MontaVista Software will broaden its focus on the burgeoning mobile phone market, with the announcement Tuesday of a program to rally chipmakers, software providers, and wireless carriers around its embedded Linux operating system as an open, extensible software platform. Dubbed the Mobilinux Open Framework, the initiative aims to produce a plug-and-play software ecosystem consisting of prequalified third-party products, that can grab market share from Symbian and Microsoft.
MontaVista VP of Marketing Peder Ulander says Linux is ready from a technology standpoint to compete with Symbian and Microsoft, but that not enough marketing is done around the open source operating system. “The technology exists — its ready to go — but theres not enough awareness or understanding.”
“You cant build an ecosystem without a formal program,” Ulander adds.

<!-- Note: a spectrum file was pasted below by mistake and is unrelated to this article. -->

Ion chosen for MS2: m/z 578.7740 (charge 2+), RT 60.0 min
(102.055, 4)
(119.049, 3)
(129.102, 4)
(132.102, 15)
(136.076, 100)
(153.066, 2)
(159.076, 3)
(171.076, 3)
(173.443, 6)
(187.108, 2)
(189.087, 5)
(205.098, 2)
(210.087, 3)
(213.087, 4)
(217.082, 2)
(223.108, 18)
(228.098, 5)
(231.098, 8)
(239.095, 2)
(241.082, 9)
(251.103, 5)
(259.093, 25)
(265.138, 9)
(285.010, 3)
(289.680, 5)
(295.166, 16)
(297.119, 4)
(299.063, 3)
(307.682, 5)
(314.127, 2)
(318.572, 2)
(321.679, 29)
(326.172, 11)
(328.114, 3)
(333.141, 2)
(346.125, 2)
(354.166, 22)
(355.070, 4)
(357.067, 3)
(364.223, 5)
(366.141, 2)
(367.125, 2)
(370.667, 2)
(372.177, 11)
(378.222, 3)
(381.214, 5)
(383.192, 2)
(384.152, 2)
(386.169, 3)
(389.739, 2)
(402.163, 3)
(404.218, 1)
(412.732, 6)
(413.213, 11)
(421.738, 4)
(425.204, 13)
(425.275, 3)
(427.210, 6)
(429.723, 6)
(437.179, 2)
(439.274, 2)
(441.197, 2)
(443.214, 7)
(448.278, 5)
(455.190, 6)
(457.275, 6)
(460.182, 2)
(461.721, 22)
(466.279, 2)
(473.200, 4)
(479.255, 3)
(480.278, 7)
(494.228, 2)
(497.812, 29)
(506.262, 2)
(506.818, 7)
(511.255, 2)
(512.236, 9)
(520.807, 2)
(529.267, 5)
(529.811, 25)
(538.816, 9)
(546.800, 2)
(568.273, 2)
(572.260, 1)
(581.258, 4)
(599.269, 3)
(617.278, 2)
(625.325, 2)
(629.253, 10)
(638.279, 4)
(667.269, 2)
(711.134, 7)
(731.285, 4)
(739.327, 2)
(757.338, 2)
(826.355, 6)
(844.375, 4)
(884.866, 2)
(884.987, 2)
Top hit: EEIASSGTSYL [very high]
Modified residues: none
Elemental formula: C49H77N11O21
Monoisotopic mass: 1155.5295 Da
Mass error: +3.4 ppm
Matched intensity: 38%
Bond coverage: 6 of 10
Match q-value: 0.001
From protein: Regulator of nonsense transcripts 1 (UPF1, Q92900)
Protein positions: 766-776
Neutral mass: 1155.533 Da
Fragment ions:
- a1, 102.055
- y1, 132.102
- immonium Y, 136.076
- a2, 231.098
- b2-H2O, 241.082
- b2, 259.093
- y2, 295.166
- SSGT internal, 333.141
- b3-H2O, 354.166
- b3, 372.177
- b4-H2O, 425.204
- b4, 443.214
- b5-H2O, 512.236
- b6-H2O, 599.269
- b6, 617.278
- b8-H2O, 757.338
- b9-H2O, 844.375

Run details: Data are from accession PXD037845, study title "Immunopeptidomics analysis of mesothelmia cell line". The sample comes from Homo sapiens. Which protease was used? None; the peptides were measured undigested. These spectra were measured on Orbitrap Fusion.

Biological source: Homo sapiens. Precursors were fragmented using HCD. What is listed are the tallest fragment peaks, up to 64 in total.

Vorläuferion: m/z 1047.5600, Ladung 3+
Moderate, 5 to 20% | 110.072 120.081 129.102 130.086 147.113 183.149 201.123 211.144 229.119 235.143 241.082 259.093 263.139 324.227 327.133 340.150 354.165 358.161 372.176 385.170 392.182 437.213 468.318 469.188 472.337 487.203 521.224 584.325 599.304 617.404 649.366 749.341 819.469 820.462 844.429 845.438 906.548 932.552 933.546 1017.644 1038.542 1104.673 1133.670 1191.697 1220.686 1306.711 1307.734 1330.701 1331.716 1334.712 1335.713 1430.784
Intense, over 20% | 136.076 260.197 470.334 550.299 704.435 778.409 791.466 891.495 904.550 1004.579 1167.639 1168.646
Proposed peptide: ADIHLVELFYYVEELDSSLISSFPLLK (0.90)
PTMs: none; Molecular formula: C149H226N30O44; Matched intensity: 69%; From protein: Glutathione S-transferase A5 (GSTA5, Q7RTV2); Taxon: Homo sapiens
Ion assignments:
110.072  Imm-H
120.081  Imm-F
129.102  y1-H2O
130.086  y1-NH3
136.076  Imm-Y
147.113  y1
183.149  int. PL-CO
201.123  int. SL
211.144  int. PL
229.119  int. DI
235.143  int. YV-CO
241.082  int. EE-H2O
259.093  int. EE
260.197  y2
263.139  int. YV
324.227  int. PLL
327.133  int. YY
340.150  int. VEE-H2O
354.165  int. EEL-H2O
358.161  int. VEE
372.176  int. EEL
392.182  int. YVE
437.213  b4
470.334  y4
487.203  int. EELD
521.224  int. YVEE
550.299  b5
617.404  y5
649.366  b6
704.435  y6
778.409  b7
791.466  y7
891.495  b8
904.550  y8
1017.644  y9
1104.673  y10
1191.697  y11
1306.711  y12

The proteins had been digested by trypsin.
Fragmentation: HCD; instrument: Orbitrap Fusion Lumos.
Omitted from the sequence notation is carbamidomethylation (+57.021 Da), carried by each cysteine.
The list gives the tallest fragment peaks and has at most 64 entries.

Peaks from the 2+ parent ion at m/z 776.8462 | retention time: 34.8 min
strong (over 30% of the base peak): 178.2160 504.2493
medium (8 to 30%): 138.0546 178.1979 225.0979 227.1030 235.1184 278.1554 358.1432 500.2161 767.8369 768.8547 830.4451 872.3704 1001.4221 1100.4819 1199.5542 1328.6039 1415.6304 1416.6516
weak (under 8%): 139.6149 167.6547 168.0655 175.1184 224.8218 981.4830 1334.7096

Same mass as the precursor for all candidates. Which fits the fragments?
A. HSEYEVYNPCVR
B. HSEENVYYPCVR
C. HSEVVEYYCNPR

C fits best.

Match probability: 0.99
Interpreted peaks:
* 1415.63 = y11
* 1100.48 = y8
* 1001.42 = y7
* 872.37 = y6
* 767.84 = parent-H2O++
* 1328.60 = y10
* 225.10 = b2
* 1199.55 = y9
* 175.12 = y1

According to Ulander, the Mobilinux Open Framework will include ports of MontaVista Linux Consumer Edition for “three to four” architectures, corresponding the programs anticipated semiconductor participants, within the next year. “TI is the significant player [in mobile phone chips], but there are four other semis that see Linux as the opportunity to knock TI down,” Ulander says.
On top of these architecture ports, MontaVista will certify software components–including JVMs (Java virtual machines), browsers, and PIMs stacks–from ISVs (independent software vendors). These components will then be combined in a mix-and-match way–“like Legos,” Ulander says — into pre-tested, pre-integrated “blueprints” that will allow Linux to compete better on time-to-market issues with pre-packaged mobile OSes from Symbian and Microsoft, while at the same time helping phone makers better differentiate their products in a market increasingly driven toward commoditization. MontaVista hopes to produce between five and a dozen such blueprints this year, Ulander says.